[rabbitmq-discuss] queue discovery

Jerry Kuch jerryk at vmware.com
Tue Jan 31 19:26:05 GMT 2012

Hi, Steven...

If you publish using the 'mandatory' flag (or the 'immediate' flag for
that matter) and the message can't be delivered (for the notion of 
'delivered' enforced by the respective flag), the Rabbit broker will
hand the message back to the sending client using the basic.return
AMQP command.

You'd catch this by subscribing to the IModel.BasicReturn event with
something like:

channel.BasicReturn += new RabbitMQ.Client.Events.BasicReturnEventHandler( whatever_args );

If you've not go any listeners attached to that event, the failed
delivery of your message will pass by unnoticed...

(NOTE:  Please double check the real docs when I give .NET advice; I'm far from 
an expert on that client and not regularly immersed in the .NET world with
sufficient intensity :-) )

Best regards,

----- Original Message -----
From: "Steven Taylor" <taylste at gmail.com>
To: "Jerry Kuch" <jerryk at vmware.com>
Cc: rabbitmq-discuss at lists.rabbitmq.com
Sent: Monday, January 30, 2012 10:25:38 PM
Subject: Re: [rabbitmq-discuss] queue discovery

Hi Jerry, 

under the .net client, would that come through on the below? event BasicAckEventHandler BasicAcks; 

On 31 January 2012 05:49, Jerry Kuch < jerryk at vmware.com > wrote: 

Hi, Steven 

Asserting the queue existence probably may not be heavyweight enough for you 
to worry about. That said, you could consider setting the 'mandatory' flag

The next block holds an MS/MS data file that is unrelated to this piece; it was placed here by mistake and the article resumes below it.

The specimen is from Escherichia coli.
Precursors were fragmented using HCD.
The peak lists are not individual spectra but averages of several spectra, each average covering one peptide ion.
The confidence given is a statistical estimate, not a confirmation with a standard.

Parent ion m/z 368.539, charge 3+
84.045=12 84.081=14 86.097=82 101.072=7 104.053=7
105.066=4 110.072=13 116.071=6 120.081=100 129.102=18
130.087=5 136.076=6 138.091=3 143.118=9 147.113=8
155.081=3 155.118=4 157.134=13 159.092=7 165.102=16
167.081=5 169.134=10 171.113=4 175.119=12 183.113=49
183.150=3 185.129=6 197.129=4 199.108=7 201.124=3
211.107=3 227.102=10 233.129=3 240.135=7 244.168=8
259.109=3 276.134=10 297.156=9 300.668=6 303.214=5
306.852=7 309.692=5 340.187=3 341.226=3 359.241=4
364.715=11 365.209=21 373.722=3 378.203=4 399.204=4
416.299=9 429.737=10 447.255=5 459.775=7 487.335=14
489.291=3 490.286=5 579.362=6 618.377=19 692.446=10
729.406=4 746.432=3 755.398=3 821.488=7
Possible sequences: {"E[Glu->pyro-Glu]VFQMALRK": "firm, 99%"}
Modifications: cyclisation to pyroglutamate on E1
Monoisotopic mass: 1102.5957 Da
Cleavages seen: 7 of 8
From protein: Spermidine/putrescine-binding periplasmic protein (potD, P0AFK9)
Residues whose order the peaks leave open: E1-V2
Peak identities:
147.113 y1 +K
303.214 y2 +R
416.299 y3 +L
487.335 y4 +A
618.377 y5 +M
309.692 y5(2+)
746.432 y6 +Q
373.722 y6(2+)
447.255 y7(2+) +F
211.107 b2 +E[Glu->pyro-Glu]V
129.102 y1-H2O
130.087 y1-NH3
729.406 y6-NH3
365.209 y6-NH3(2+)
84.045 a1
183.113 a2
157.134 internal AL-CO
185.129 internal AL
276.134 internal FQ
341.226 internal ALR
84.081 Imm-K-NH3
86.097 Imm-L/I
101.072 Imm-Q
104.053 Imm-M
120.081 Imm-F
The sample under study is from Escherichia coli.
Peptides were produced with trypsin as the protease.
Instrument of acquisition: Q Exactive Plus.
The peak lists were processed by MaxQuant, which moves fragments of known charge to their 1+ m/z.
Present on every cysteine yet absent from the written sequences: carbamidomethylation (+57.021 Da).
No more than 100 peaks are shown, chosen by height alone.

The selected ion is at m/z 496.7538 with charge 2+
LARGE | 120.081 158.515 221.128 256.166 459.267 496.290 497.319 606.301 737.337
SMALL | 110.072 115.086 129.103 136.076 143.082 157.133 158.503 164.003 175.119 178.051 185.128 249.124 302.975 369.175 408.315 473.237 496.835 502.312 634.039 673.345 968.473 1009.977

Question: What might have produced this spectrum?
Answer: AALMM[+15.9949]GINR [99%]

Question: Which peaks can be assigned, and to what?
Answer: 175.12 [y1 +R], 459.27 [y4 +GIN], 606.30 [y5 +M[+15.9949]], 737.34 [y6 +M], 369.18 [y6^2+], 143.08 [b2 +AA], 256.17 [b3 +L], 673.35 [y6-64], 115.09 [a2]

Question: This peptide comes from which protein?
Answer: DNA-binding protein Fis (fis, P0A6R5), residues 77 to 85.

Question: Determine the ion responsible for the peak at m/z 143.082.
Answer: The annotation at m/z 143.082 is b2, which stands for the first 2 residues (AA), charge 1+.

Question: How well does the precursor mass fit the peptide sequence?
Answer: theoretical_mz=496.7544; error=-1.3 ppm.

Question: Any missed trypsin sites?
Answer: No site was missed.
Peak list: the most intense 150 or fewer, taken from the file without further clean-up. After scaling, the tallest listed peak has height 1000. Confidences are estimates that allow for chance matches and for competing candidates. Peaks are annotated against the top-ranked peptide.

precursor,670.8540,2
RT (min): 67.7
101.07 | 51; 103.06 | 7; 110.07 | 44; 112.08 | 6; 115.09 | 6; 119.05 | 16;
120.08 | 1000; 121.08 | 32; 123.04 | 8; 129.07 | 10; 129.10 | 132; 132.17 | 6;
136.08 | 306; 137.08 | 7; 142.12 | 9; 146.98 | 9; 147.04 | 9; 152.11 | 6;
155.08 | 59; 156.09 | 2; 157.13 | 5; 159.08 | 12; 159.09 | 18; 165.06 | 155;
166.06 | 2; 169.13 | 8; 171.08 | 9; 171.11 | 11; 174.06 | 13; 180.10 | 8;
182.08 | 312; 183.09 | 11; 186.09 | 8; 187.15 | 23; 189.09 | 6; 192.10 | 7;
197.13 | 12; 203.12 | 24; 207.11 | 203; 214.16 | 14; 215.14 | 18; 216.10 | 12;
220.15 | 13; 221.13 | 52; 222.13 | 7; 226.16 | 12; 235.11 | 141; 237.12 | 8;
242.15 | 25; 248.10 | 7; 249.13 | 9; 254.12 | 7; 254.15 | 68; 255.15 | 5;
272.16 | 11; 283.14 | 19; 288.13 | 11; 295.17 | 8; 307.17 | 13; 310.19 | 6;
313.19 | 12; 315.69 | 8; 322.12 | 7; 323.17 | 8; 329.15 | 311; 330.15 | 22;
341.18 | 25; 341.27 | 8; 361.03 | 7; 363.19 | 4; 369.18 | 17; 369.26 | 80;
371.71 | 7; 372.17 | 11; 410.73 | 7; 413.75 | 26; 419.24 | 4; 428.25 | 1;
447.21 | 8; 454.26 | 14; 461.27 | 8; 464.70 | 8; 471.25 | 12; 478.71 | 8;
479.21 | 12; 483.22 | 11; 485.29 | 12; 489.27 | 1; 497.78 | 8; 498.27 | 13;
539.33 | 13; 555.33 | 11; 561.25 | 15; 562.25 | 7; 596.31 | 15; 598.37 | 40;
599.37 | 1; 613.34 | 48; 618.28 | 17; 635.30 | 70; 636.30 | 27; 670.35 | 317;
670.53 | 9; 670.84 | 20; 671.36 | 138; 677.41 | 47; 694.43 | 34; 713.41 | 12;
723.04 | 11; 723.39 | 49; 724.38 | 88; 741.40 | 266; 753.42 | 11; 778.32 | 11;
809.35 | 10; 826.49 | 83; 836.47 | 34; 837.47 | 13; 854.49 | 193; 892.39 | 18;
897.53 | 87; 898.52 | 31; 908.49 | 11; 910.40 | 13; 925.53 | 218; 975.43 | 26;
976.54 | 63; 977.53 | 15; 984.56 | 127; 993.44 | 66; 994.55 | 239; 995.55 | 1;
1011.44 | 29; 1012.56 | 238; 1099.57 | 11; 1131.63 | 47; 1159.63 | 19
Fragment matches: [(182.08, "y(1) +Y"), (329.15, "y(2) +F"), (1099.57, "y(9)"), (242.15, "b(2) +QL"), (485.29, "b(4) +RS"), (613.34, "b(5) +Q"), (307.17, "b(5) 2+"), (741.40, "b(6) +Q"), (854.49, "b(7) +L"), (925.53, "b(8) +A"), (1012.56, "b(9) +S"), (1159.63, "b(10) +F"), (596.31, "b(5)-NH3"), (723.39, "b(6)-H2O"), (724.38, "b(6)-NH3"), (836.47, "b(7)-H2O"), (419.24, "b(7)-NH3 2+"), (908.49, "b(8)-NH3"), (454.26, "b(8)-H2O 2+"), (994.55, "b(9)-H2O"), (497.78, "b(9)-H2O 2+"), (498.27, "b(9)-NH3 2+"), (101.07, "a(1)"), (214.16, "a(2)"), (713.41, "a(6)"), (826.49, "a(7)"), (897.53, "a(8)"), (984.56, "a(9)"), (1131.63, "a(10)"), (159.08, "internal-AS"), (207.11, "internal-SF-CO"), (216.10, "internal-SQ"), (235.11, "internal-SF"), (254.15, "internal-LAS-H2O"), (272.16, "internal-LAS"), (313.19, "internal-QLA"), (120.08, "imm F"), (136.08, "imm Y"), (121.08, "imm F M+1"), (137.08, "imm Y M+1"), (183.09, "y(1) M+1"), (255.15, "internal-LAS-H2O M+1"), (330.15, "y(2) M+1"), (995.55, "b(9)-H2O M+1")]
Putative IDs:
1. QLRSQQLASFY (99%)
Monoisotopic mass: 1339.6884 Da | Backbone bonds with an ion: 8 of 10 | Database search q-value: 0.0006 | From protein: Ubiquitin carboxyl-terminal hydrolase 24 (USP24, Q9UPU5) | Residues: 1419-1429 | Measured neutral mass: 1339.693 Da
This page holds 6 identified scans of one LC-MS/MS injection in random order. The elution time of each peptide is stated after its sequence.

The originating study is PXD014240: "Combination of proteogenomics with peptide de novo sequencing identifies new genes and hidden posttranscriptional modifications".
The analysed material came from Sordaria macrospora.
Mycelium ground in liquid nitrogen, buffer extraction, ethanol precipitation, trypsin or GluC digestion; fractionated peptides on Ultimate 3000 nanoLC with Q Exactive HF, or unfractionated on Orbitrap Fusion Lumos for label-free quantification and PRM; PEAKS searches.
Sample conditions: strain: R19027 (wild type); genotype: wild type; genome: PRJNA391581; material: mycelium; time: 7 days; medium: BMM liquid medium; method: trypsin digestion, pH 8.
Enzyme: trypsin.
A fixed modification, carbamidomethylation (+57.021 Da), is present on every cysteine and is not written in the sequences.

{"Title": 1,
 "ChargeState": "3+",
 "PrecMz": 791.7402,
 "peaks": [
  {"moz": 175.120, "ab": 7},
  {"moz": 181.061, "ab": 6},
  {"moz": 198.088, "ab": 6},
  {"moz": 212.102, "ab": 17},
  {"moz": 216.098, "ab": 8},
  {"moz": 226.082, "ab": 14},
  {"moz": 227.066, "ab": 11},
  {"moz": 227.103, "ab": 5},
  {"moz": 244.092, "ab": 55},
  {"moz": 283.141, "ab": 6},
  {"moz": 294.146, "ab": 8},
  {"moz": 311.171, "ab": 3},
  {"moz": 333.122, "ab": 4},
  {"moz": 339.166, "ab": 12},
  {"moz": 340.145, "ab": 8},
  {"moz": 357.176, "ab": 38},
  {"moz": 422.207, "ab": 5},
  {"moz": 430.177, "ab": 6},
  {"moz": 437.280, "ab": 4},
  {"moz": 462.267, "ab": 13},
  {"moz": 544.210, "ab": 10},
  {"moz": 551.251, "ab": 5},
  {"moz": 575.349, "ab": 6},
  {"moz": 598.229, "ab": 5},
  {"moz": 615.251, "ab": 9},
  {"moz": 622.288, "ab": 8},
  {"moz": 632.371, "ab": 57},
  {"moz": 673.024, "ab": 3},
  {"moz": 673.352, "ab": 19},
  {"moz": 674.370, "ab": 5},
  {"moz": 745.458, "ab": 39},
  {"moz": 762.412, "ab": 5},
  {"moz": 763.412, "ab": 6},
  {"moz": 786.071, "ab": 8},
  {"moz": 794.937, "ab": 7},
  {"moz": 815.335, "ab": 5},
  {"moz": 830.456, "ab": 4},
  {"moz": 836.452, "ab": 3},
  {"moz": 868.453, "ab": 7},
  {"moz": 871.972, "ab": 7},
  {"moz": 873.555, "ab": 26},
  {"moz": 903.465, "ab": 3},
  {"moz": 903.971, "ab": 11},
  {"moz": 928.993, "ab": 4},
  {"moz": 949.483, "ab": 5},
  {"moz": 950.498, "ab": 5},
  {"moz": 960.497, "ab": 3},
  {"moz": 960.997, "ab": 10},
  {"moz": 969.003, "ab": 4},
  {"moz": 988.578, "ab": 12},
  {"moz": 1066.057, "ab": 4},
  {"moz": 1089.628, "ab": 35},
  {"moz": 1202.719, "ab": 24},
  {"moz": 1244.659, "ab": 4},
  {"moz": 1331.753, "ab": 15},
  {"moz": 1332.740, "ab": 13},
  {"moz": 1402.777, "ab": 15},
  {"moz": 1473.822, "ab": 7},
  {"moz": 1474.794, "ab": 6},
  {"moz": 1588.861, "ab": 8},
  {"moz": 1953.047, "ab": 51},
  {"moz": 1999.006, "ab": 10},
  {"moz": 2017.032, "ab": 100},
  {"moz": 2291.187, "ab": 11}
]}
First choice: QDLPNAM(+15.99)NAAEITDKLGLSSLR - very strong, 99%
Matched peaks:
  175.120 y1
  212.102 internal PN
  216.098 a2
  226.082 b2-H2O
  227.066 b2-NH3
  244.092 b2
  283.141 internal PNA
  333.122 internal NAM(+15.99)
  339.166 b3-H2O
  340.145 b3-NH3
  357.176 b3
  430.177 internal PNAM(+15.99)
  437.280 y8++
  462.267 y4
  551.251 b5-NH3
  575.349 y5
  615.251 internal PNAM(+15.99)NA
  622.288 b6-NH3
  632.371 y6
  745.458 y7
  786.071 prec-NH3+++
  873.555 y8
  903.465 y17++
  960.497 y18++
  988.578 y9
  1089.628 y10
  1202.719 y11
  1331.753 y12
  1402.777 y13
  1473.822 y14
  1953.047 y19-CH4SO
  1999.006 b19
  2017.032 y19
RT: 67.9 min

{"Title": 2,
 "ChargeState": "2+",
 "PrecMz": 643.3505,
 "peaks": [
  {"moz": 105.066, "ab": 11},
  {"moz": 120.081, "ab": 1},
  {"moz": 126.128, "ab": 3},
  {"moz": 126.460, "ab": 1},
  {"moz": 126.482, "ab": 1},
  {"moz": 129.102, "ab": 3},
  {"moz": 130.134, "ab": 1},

when you publish, in which case you'll get an asynchronous notification if the 
message cannot be routed to any queue (e.g. if no queues are bound to the 
exchange you published too, or your routing key didn't match one that was, etc.) 

Best regards, 

----- Original Message ----- 
From: "Steven Taylor" < taylste at gmail.com > 
To: rabbitmq-discuss at lists.rabbitmq.com 
Sent: Monday, January 30, 2012 9:21:46 PM 
Subject: [rabbitmq-discuss] queue discovery 


chicken and egg situation here. 

Sender expects that receiver will have created a queue, only, the sender is in this case the first to exist, and so sends a message to a non-existant queue. 

Result: rabbit throws away the message. Is the only way forward to always assert queue existance, or is there a lighter weight alternative? i.e. it'd be nice to get a status or exception back stating if the message got routed or not. 

Same situation could occur if queue is defined with non durable and autodelete. i.e. rabbit goes down and then comes back up. 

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